United Kingdom

English City Mourns Loss of Shipbuilding Identity

Ships have been built in Portsmouth for hundreds of years, but an agreement between the government and BAE will mean shipbuilding will stop in 2014


PORTSMOUTH, England — Back when Britannia ruled the waves, few places contributed more to the domination and expansion of the British Empire than this seaside city.

Its dockyard, reputedly the world's largest industrial site at the dawn of the 19th century, rang with the cries and hammer blows of thousands of workers who built the warships that flexed Britain's muscles in almost every corner of the globe. Shipwrights here traced their connection to the navy to the reign of Henry VIII.

But that proud tradition is coming to an end, along with yet another chapter in the long book of British post-imperial downsizing. In 2014, Portsmouth is to cease building ships, losing 940 jobs. And for the first time in centuries, England will be without a big dockyard to churn out vessels for a once-invincible naval fleet.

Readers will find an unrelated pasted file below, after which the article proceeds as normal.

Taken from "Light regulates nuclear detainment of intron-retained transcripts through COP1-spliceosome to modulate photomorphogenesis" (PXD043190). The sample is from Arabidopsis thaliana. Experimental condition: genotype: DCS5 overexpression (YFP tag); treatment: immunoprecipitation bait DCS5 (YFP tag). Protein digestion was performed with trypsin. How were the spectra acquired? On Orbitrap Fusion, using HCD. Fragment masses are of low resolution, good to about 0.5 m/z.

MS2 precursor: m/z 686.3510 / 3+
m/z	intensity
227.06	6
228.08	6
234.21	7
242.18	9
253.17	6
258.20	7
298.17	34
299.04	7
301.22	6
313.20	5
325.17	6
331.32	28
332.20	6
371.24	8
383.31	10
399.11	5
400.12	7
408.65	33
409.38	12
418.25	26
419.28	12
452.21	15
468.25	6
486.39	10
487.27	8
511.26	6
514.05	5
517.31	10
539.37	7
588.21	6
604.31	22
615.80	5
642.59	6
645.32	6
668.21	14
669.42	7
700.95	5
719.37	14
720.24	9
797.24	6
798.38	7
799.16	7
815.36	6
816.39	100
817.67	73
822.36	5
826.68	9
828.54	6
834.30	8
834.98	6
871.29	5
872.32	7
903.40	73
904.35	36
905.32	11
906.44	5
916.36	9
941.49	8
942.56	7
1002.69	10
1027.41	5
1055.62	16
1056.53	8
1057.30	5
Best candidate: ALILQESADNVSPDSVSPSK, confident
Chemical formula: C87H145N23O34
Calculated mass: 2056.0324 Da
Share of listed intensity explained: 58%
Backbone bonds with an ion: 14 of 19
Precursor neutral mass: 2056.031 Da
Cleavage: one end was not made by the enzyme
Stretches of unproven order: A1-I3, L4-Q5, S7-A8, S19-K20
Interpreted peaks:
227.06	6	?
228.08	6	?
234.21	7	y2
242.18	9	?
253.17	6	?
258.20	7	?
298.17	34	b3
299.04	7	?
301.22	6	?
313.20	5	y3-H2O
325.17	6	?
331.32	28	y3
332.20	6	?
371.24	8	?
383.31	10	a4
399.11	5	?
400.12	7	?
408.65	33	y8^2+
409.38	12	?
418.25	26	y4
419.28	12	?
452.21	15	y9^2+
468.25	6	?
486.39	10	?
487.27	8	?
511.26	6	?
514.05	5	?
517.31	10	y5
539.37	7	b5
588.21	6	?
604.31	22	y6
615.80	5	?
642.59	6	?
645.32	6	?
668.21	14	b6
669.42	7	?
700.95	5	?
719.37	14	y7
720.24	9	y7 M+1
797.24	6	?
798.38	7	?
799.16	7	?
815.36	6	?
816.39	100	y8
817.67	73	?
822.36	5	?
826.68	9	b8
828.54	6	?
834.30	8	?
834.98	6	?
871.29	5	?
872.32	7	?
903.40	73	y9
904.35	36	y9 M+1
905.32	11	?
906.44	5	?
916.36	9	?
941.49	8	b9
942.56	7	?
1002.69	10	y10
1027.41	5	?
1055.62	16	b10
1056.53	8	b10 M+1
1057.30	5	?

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  1. Minor nit: Admiral Nelson did not “helm” the Victory at the Battle off Trafalgar. Aside from the pedantry of some mere seaman actually handling the sheel, admirals are in charge of the fleet, not any individual ship, not even the flagship they are on. The ship’s captain has final say in how to handle his ship, even if the admiral does tell ships where to go and when to open fire, etc.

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